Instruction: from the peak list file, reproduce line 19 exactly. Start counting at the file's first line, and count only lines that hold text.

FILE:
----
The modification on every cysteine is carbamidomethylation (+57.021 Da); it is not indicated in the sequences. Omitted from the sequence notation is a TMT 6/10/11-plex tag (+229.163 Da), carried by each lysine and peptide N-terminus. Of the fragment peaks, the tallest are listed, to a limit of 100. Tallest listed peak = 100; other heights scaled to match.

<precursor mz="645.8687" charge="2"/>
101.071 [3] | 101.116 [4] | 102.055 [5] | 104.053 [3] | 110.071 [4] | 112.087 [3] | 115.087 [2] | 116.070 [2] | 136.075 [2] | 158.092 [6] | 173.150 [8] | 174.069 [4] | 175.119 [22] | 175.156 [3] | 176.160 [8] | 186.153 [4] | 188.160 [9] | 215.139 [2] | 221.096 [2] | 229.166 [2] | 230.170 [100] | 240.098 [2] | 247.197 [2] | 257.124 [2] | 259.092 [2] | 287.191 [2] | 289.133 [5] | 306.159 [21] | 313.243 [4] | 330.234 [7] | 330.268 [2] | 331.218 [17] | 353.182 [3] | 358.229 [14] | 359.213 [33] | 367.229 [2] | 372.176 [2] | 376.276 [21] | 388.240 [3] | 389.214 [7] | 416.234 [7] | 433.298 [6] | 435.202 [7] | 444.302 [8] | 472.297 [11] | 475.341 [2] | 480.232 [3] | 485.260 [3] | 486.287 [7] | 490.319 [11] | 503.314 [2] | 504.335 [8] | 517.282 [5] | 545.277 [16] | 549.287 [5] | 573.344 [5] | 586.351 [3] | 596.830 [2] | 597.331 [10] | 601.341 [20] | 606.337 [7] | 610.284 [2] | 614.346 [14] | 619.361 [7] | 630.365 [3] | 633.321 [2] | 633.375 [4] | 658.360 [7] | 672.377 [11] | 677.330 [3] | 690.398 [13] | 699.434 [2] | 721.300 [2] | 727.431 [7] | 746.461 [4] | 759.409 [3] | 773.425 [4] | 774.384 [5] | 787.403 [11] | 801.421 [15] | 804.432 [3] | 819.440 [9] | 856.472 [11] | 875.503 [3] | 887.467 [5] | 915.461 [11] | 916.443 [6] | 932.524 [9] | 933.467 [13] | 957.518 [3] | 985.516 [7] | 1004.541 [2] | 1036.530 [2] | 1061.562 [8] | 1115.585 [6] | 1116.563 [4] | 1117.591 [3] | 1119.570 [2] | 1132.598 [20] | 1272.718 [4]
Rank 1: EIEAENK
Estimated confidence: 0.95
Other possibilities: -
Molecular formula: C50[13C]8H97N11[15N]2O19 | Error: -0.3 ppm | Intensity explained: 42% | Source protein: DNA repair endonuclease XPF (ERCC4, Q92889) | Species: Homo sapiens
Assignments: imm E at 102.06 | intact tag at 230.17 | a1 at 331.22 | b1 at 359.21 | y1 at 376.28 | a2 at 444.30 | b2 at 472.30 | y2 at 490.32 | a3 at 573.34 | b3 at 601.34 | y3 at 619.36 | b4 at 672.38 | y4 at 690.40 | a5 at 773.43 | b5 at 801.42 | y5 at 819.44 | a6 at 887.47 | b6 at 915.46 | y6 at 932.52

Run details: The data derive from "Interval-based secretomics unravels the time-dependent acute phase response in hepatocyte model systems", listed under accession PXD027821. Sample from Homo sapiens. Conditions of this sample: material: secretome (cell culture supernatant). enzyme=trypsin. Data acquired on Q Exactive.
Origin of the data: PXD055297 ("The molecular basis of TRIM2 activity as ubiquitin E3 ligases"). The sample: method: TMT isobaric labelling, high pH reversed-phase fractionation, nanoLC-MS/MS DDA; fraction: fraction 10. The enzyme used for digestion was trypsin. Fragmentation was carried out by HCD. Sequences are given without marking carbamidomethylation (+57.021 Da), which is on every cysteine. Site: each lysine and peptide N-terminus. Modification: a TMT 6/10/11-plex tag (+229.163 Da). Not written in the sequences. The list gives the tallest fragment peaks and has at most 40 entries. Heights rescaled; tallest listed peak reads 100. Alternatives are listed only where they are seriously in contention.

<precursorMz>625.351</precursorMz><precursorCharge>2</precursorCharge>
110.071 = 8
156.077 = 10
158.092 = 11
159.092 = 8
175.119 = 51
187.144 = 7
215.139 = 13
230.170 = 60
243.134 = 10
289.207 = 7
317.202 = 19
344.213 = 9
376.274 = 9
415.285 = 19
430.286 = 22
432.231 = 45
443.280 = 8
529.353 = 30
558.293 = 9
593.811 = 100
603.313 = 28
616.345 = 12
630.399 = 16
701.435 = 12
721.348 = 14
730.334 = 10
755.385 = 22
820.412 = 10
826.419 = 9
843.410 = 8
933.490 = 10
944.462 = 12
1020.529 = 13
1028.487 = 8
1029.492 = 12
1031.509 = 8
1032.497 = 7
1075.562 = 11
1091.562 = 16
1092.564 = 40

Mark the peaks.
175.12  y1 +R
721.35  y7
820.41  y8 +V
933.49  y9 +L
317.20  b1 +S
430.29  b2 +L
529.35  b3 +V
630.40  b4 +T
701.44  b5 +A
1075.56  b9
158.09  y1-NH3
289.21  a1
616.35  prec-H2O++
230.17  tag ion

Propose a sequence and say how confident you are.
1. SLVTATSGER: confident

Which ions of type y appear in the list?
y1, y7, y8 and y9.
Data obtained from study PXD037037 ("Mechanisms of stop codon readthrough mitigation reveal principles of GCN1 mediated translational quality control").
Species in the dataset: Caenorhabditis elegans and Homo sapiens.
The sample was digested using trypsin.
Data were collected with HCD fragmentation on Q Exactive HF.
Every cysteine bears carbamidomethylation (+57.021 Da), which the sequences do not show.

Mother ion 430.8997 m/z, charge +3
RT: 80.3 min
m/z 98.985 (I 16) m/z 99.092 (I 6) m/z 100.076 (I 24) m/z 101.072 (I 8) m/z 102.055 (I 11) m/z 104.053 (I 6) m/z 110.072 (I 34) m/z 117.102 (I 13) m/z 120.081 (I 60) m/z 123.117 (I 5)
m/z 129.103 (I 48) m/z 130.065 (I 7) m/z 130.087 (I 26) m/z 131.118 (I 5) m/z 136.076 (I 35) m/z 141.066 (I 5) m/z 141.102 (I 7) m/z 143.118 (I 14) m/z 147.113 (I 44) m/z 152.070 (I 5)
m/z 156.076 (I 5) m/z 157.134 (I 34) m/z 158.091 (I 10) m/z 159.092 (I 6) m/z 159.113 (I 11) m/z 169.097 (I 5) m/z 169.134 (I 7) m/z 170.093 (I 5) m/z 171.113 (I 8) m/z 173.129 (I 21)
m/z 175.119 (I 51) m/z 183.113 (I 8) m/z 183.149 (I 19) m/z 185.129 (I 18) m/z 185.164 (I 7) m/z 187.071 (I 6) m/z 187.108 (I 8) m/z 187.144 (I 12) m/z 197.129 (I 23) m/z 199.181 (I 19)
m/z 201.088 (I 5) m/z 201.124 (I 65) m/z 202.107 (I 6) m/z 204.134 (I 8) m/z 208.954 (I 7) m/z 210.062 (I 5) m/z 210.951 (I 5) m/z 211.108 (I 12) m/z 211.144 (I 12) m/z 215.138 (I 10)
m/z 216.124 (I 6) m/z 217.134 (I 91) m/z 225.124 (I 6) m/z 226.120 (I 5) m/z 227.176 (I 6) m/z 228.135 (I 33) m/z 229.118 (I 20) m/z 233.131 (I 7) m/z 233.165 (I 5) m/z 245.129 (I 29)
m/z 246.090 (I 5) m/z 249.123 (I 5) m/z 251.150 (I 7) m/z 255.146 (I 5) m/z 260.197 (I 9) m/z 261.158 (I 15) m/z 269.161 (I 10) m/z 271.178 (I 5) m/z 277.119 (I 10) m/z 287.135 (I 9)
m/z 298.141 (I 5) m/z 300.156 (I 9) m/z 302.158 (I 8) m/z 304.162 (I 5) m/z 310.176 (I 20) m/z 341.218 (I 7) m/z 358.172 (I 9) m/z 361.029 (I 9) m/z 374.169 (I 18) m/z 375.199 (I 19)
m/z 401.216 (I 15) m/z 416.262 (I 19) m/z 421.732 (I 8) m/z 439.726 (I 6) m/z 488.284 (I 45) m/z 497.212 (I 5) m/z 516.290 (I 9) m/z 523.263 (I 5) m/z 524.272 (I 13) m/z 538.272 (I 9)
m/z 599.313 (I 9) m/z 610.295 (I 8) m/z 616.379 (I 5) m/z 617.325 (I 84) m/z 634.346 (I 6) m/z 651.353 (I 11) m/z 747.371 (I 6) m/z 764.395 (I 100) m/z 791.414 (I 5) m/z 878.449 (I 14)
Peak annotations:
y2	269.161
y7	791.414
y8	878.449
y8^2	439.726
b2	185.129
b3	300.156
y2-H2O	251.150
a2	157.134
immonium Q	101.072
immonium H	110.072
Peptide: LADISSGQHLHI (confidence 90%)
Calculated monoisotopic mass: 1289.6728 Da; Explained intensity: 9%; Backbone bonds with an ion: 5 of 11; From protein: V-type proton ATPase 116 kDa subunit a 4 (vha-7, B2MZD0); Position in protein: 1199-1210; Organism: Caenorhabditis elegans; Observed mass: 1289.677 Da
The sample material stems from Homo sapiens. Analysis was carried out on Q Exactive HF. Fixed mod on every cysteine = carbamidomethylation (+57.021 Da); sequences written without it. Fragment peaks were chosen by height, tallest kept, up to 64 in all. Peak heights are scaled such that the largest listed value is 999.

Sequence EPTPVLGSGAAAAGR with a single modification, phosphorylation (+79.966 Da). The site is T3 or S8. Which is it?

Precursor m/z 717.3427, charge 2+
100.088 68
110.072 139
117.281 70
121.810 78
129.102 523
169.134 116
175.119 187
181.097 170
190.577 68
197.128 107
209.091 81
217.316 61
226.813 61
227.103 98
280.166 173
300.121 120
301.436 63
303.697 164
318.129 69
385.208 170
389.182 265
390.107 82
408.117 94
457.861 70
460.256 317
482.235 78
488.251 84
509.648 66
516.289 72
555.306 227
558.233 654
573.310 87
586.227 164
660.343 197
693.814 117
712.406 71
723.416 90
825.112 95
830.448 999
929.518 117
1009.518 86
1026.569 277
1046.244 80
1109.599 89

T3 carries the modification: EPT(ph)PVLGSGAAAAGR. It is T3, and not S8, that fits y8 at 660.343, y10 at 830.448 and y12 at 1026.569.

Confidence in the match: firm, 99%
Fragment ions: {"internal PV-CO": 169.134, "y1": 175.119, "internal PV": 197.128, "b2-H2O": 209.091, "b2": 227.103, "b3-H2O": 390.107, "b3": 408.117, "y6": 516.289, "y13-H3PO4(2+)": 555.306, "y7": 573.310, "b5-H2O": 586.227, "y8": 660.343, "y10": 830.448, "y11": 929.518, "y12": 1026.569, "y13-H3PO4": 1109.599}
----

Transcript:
230.170 = 60